Exploding stars help to understand thunderclouds on Earth

How is lightning initiated in thunderclouds? This is difficult to answer – how do you measure electric fields inside large, dangerously charged clouds? It was discovered, more or less by coincidence, that cosmic rays provide suitable probes to measure electric fields within thunderclouds. This surprising finding will be published in Physical Review Letters on April 24nd.

Publication date: 24-04-2015

How is lightning initiated in thunderclouds? This is difficult to answer – how do you measure electric fields inside large, dangerously charged clouds? It was discovered, more or less by coincidence, that cosmic rays provide suitable probes to measure electric fields within thunderclouds. This surprising finding will be published in Physical Review Letters on April 24nd. The measurements were performed with the LOFAR radio telescope located in the Netherlands, and is interpreted by researchers from the University of Groningen (RUG), the Radboud University, the Free University Brussels (VUB) and Centrum Wiskunde & Informatica (CWI) in Amsterdam. 

'We used to throw away LOFAR measurements taken during thunderstorms. They were too messy.' says astronomer Pim Schellart. 'Well, we didn't actually throw them away of course, we just didn't analyze them.' Schellart, who completed his PhD in March this year at Radboud University in Nijmegen and is supervised by Prof. Heino Falcke, is interested in cosmic rays. These high-energy particles, originating from exploding stars and other astrophysical sources, continuously bombard Earth from space. High in the atmosphere these particles strike atmospheric molecules and create 'showers' of elementary particles. These showers can also be measured from the radio emission that is generated when their constituent particles are deflected by the magnetic field of the Earth. The radio emission also gives information about the original particles. These measurements are routinely conducted with LOFAR at ASTRON in Dwingeloo, but not during thunderstorms...

Modelling work

To analyze this data, astrophysicist Prof. Olaf Scholten (RUG) and ‘lightning professor’ Ute Ebert from CWI started a joint project, ‘Cosmic lightning’. This group, with PhD student Gia Trinh (RUG) and others, modeled how the electric field in thunderstorms can explain the different measurements. 'This worked very well. How the radio emission changes gives us a lot of information about the electric fields in thunderstorms. We could even determine the strength of the electric field at a certain height in the cloud.' says Schellart.

This field can be as strong as 50 kV/m. This translates into a voltage of hundreds of millions of volts over a distance of multiple kilometers: a thundercloud contains enormous amounts of energy.

Dangerous charge

Lightning is a highly unpredictable natural phenomenon that inflicts damage to infrastructure and claims victims around the world. This new method to measure electric fields in thunderclouds will contribute to a better understanding and ultimately better predictions of lightning activity. Current measurement methods from planes, balloons or little rockets are dangerous and too localized. Most importantly the presence of the measurement equipment influences the measurements. Cosmic rays probe the thunderclouds from top to bottom. Moving at almost the speed of light they provide a near instantaneous 'picture' of the electric fields in the cloud. Moreover, they are created by nature and are freely available.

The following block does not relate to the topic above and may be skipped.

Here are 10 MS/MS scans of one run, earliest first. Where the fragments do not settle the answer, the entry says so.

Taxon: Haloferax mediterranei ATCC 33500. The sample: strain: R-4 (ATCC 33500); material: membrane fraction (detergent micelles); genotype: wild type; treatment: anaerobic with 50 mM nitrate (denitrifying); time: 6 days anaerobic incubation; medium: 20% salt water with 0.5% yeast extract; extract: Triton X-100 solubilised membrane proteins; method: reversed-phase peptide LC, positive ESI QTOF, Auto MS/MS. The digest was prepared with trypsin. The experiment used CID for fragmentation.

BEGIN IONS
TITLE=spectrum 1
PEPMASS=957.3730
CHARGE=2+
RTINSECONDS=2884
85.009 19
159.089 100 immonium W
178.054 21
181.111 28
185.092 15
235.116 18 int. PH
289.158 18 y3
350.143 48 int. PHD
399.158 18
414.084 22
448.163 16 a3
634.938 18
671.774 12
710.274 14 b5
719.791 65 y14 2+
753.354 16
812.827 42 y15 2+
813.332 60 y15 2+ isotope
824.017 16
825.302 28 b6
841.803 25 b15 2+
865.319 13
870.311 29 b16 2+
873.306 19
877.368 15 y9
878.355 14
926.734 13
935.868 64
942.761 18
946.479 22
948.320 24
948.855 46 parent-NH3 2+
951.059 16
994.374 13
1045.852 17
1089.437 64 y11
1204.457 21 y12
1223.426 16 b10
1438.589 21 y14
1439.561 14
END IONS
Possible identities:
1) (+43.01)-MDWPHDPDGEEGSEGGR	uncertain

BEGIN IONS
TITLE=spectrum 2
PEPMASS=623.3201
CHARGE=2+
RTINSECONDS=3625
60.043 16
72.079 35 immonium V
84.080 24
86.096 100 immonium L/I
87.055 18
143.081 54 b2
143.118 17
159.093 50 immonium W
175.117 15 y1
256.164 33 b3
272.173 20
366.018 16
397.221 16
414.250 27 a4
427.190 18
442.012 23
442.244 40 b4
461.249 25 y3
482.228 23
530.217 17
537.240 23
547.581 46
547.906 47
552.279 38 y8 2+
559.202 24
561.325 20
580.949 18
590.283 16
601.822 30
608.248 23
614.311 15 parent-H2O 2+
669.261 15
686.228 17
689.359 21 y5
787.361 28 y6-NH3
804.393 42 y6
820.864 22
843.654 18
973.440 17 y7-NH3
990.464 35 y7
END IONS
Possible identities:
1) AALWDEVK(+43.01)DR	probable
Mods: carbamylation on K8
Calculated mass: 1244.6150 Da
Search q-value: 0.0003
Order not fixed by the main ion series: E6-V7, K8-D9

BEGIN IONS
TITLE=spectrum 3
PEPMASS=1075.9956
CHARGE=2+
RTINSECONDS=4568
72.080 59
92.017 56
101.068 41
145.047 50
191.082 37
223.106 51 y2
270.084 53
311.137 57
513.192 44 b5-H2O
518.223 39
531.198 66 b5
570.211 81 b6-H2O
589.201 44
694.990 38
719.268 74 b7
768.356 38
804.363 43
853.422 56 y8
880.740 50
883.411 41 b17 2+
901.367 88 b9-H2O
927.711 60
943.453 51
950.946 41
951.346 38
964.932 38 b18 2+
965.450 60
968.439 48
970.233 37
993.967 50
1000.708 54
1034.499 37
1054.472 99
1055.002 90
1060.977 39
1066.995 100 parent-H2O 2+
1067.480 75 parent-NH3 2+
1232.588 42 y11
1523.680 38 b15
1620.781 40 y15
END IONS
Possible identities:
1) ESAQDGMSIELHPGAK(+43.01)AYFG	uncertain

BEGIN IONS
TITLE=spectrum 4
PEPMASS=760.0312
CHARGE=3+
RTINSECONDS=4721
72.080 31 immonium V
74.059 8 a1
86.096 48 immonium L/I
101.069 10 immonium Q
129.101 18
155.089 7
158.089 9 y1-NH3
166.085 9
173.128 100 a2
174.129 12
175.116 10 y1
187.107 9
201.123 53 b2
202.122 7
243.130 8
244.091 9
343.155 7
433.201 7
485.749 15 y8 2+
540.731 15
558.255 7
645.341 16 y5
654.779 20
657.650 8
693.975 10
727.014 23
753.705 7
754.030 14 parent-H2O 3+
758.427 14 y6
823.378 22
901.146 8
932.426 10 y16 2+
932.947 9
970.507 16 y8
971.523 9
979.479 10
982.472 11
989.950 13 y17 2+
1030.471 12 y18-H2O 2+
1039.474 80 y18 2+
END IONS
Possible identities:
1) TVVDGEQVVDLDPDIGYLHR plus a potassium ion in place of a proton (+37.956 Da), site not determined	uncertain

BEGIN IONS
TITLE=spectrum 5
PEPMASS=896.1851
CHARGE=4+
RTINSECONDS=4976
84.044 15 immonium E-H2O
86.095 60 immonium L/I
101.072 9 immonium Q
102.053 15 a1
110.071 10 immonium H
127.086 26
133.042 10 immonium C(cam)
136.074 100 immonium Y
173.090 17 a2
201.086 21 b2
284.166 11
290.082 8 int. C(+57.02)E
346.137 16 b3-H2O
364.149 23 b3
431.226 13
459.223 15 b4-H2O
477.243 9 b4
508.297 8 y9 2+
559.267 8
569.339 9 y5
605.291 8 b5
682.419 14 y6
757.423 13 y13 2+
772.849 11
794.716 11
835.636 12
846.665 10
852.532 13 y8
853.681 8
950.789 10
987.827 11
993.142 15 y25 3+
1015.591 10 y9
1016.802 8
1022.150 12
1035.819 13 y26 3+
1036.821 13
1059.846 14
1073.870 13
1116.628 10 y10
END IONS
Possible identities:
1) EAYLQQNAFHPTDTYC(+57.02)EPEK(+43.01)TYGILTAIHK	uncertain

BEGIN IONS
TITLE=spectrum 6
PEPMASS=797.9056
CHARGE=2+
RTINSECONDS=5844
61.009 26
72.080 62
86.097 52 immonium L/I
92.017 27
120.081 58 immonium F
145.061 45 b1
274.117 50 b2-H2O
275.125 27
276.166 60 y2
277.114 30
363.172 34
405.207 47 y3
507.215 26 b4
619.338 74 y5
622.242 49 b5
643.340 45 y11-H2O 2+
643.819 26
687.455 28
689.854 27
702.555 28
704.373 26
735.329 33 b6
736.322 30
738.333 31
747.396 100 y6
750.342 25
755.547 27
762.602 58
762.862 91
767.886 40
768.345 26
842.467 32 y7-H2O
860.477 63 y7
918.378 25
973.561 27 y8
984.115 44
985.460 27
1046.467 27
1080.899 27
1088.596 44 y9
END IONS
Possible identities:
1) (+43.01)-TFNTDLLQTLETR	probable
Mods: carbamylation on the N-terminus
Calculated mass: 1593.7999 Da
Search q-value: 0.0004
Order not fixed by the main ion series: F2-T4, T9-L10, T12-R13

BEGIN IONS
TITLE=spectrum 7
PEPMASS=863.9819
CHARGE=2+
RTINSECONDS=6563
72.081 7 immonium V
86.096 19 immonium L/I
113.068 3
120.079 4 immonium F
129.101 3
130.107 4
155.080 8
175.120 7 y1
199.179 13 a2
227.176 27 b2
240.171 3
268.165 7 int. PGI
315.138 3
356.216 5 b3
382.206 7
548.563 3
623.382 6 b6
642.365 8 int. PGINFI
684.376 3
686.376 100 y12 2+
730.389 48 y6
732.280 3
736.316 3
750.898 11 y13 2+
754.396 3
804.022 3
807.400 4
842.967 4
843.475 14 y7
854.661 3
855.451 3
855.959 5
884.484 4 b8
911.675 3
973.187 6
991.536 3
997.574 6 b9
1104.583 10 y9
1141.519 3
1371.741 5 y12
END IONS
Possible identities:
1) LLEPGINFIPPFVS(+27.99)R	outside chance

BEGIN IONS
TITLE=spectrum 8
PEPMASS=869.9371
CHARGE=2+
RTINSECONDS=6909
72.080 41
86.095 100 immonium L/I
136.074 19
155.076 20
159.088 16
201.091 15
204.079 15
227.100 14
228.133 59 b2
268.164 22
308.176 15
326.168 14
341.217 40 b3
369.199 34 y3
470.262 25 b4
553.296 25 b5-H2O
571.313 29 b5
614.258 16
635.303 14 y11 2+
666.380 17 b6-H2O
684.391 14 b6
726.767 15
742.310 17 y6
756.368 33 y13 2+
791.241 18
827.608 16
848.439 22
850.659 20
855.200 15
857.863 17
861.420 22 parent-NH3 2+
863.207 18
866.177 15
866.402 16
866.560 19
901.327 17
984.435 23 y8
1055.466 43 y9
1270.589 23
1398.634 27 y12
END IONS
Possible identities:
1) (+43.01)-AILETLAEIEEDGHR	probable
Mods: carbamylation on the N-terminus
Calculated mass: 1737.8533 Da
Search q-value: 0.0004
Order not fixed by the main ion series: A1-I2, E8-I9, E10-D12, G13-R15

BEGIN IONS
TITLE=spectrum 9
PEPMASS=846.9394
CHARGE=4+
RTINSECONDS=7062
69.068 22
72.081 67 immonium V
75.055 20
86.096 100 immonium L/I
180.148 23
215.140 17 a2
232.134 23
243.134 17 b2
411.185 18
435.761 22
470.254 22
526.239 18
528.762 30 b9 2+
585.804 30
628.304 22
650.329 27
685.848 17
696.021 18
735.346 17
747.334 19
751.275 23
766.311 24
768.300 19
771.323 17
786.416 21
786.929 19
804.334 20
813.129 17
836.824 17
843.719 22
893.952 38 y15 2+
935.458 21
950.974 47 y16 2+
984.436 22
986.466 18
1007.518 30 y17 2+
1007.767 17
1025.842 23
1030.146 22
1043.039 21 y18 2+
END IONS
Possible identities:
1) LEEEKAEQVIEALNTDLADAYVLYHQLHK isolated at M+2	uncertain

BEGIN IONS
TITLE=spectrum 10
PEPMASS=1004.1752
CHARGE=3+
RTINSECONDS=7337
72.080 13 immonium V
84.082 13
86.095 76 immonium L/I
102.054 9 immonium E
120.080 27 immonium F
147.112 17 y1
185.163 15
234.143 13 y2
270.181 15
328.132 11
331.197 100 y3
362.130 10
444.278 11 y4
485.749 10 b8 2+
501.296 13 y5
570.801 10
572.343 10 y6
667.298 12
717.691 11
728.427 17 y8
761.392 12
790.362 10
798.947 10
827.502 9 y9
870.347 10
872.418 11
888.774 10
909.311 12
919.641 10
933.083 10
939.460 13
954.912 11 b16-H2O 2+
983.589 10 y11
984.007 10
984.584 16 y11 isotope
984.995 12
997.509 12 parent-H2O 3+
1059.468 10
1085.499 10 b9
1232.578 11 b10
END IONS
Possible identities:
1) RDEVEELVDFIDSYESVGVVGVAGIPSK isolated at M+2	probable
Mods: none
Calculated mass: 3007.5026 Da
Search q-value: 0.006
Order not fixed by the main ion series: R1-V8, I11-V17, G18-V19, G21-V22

“I am very happy with the interdisciplinary collaboration between astronomers, particle physicists and us”, Ute Ebert says. “The results will play a crucial role in our understanding of the creation and evolution of lightning.”

The modelling work was funded through the FOM project “Cosmic Lightning” . 

Caption illustration: A particle shower initiated by a cosmic ray reaches LOFAR through a thundercloud. Image credit Radboud University. 

 

Animation:

Animation: an 1.5 TeV proton evolving from 20 km altitude. After the simulation the paths of the particles are displayed for 10 seconds after which the cycle will repeat itself.

In color coding:

  • purple: gamma rays
  • yellow: electrons and positrons
  • blue: protons
  • cyan: neutrons
  • green:  pions

The particle size is scaled to their energy. Credit: CWI


More information

Illustratie: Een deeltjesdouche veroorzaakt door een kosmische inslag bereikt LOFAR door een donderwolk. Bron: Radboud University.


This research was made possible by funding from the ERC, FOM (project Cosmic Lighting), NWO en NOVA, and was a collaborative effort by researchers from Radboud Univerisity, Centrum Wiskunde & Informatica (CWI), ASTRON, KVI Rijksuniversiteit Groningen, Vrije Universiteit Brussel and many others. For a full author list see the paper